Also at play is confirmation bias and other cognitive biases…basically people don’t want to do the research to find out that they, A) have been putting gas in their vehicles that is actually damaging their engines and, B) should start paying for and using “mid-grade” (which is actually just standard in the rest of the country). People have structured their money and lives around paying for this really cheap, really bad gas, so banning 85 and 86 would be akin to the government making cigarettes illegal. People would lose their **** minds.
https://www.quora.com/Denver-CO-Is-it-safe-for-your-car-to-use-85-octane-gasoline-at-high-altitude-if-the-manufacturers-manual-states-it-requires-87-octane-minimum
^What I found about 85 octane gas via Quora.


I would use what Honda suggests in the manual unless you want to give them a reason to void your warranty.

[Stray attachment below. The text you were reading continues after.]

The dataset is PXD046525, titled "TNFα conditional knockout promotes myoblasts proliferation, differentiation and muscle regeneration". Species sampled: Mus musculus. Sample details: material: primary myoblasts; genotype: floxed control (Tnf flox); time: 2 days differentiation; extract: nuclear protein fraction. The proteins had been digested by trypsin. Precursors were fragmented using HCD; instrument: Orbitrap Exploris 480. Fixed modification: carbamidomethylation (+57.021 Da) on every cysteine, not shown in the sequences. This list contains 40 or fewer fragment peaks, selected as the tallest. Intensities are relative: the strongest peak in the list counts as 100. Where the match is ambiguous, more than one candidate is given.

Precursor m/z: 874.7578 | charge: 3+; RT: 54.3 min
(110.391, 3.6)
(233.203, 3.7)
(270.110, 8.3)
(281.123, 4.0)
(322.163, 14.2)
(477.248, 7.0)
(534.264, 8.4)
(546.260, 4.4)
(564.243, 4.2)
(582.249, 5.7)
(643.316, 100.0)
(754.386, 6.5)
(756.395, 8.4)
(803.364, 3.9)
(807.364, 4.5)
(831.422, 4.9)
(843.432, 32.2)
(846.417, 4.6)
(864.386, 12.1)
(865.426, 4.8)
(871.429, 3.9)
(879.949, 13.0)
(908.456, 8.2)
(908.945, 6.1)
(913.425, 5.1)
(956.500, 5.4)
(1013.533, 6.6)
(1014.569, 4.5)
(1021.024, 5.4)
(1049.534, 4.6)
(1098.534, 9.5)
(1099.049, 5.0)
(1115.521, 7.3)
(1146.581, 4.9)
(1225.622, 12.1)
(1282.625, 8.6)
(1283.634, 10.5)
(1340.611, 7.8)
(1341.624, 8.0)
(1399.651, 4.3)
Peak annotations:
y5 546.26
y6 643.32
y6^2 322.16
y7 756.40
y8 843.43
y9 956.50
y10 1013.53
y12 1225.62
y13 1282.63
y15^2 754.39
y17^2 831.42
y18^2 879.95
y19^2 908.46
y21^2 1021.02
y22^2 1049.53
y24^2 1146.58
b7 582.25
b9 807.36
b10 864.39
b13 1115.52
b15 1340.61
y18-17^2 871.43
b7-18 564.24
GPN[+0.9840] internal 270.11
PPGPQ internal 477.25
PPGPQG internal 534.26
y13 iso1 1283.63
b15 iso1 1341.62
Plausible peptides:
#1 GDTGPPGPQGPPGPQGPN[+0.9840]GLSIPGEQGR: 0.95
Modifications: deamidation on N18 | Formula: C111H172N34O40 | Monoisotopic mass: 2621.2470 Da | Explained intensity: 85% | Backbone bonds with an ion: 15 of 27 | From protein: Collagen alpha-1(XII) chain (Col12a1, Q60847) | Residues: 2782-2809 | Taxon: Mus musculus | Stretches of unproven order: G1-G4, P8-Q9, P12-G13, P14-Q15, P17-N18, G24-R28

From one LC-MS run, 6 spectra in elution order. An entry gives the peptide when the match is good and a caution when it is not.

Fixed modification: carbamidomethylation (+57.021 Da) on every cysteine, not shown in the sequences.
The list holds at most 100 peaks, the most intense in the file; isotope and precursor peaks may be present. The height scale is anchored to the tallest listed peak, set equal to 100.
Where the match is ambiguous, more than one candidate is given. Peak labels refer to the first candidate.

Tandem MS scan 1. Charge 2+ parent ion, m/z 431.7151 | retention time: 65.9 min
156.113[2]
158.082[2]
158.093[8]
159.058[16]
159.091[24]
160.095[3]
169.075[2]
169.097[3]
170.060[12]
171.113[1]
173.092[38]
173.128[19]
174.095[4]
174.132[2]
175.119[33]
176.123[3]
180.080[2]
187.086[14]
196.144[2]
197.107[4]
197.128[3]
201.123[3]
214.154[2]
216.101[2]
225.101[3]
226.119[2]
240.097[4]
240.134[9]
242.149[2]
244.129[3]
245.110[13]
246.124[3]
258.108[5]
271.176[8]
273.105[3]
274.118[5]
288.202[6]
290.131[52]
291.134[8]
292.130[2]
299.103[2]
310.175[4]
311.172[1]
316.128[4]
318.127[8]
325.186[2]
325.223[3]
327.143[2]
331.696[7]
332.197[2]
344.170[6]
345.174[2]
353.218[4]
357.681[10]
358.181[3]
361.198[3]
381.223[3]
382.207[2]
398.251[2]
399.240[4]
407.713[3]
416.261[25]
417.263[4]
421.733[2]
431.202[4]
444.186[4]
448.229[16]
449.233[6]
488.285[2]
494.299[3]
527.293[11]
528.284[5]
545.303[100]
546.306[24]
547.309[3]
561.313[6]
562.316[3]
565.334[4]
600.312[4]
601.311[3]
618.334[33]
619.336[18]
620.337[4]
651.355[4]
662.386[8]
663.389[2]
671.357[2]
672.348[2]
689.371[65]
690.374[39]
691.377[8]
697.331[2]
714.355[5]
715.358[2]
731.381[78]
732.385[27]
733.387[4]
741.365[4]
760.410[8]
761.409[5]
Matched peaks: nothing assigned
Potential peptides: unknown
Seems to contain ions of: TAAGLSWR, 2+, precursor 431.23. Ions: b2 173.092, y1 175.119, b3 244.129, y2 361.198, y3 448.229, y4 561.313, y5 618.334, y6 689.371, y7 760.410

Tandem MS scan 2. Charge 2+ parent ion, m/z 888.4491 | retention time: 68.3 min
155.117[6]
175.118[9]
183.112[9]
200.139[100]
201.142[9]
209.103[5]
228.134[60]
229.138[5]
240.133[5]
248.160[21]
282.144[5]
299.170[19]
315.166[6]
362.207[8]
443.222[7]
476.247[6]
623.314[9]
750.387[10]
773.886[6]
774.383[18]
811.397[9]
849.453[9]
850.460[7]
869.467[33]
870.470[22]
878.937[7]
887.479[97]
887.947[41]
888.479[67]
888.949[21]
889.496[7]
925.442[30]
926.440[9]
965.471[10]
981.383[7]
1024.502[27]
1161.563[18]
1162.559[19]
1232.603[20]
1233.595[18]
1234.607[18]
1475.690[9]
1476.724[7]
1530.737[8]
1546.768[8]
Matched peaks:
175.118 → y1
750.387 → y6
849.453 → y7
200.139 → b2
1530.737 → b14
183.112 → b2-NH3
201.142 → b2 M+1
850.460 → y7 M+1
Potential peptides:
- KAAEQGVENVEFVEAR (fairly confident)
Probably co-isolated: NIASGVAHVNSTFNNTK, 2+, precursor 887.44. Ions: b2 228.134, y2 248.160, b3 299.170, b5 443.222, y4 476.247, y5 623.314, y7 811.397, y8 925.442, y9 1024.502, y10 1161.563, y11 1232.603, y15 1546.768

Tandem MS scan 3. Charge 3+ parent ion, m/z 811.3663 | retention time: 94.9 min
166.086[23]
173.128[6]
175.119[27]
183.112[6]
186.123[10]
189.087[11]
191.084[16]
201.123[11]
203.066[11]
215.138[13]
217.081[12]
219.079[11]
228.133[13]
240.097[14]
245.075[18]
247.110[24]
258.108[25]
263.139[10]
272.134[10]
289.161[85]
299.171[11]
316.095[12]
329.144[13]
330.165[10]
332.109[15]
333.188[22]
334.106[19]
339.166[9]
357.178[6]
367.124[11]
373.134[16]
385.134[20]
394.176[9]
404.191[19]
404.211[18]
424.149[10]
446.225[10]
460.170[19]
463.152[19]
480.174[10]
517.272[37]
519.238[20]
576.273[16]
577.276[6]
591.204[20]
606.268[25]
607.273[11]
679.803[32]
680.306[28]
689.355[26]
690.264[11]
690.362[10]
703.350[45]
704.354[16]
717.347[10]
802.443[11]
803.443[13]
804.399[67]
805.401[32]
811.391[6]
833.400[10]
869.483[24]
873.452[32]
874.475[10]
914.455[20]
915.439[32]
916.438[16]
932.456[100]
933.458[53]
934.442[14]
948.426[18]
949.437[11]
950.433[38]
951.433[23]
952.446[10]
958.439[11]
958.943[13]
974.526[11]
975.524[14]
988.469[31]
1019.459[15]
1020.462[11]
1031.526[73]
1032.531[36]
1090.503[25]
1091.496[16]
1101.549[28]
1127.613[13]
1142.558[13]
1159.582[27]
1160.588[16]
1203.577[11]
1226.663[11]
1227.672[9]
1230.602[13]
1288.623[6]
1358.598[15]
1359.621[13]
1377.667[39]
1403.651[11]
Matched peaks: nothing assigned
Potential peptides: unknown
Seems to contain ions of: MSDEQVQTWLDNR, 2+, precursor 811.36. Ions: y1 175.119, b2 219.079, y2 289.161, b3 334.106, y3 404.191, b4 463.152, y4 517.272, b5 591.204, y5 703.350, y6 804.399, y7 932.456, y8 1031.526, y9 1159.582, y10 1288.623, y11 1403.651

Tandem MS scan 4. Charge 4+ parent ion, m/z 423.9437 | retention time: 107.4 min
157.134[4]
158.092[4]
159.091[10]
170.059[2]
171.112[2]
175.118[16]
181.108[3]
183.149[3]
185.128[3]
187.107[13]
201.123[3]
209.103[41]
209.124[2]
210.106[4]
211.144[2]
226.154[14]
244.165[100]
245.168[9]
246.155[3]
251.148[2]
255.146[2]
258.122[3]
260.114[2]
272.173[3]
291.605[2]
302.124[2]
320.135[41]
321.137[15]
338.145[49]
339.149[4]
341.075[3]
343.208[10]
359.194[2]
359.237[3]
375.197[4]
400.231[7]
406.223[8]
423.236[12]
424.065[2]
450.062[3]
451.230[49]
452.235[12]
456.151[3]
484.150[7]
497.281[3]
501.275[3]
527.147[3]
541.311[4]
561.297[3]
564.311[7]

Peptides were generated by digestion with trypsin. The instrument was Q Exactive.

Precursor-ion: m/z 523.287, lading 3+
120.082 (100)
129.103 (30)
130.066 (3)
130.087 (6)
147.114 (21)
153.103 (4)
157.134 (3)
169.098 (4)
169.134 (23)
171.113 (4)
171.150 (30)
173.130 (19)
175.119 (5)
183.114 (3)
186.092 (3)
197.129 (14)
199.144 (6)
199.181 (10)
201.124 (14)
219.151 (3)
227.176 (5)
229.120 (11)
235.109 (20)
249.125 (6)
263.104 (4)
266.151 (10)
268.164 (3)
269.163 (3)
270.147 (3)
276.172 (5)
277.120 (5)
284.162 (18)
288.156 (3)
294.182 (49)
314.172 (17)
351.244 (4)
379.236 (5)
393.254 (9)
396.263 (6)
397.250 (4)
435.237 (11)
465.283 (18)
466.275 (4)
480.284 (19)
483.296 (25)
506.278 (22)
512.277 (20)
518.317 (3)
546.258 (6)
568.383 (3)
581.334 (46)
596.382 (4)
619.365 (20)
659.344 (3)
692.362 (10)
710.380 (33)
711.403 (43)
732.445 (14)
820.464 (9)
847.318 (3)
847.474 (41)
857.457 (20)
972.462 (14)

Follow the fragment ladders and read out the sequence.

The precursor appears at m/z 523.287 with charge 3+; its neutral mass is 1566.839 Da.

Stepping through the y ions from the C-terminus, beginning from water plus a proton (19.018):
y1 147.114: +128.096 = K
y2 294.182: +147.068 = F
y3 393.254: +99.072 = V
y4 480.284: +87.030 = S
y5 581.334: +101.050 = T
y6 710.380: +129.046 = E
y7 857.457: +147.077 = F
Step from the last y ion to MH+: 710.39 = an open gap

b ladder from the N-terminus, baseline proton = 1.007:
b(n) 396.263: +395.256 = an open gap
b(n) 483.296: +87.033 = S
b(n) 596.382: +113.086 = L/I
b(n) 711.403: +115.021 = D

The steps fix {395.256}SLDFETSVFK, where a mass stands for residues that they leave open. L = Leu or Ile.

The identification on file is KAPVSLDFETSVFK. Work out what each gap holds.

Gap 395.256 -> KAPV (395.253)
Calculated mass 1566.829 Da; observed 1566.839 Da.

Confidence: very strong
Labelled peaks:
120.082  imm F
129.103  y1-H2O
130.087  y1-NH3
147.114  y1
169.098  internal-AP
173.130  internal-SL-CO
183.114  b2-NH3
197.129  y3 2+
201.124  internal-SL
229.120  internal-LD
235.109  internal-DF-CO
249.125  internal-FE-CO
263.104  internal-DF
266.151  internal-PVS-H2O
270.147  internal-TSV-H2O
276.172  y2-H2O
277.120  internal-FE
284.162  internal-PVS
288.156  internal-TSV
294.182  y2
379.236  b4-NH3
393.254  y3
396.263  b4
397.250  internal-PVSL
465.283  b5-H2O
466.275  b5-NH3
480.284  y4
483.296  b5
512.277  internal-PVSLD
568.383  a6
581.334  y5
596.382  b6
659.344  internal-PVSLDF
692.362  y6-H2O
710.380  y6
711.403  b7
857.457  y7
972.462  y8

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Part of that doesn't sound right. HIGHER octane protects against knocking (preignition of the compressed fuel/air), not lower, at least in modern engines.
 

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I agree with JK919!. I live in Virginia and have never seen 85 octane gas. In my 50 years of driving, all I have seen here is 87, 89, 92 or 93 octane. Years ago, I had a vehicle that would "ping" or knock with 87 octane and I put 89 mid-grade octaane in which stopped the knocking.